The Rat – 1925 | 74 mins | Crime, Drama | B&W
Ivor Novello redeemed his reputation with the play The Rat, which he co-wrote with actress Constance Collier. It is the story of Pierre Boucheron, the ‘swaggering, ultra-romantic hero of the Gallic underworld’. According to his creators, Boucheron was ‘a character without one redeeming feature in his make-up’.
The original screen adaptation of The Rat was Novello’s first film for Gainsborough. Directed with verve by Graham Cutts, it is full of fights, exhilarating chases (at one point, Boucheron disappears down a manhole to escape the police), and boasts its own sultry tango sequence, all too clearly based on Valentino’s tango in The Four Horsemen of the Apocalypse (1921). (To help his partner dance more easily, Boucheron rips her skirt at the hip.) Most of the action unfolds in the White Coffin, a demi-monde bar populated by Bohemians and ruffians. The story, which involves Boucheron seducing a wealthy, bored aristocrat whose jewels he covets, is far-fetched enough to accommodate Novello’s louche, anti-naturalistic style without undue embarrassment. After all, Boucheron is more pantomime hero than fully hewn character.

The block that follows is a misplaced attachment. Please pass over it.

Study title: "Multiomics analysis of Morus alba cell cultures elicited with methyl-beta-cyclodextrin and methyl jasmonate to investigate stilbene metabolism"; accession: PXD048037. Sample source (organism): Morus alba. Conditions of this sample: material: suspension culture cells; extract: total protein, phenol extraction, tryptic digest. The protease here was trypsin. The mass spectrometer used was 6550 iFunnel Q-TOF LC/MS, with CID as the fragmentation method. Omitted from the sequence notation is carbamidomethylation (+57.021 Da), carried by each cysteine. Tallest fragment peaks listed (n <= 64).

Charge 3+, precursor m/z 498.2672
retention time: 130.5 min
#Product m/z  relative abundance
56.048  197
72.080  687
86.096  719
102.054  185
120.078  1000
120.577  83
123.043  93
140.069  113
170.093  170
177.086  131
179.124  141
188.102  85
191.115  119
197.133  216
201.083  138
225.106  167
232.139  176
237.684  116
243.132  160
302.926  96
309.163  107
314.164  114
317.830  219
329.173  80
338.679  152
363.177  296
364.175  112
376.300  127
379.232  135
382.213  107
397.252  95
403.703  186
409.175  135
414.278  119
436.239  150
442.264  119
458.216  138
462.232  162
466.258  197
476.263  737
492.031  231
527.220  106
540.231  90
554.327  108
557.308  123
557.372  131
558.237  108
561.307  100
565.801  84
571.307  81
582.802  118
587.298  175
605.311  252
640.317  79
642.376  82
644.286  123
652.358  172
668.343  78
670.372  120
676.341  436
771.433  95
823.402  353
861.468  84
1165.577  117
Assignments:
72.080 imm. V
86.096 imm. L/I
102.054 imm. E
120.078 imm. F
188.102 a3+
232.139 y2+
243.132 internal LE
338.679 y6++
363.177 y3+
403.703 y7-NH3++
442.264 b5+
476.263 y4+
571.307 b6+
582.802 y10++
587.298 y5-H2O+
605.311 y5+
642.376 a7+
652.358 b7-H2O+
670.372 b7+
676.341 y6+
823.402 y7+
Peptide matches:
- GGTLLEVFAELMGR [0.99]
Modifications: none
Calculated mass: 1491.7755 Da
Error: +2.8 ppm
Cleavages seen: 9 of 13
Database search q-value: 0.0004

Ivor Novello: Pierre Boucheron
Marie Ault: Mere Colline
Hugh Brook: Paul
Esme Fitzgibbons: Madeleine Sornay
Iris Grey: Rose
Isabel Jeans: Zelie de Chaumet
James Lindsay: Detective Caillard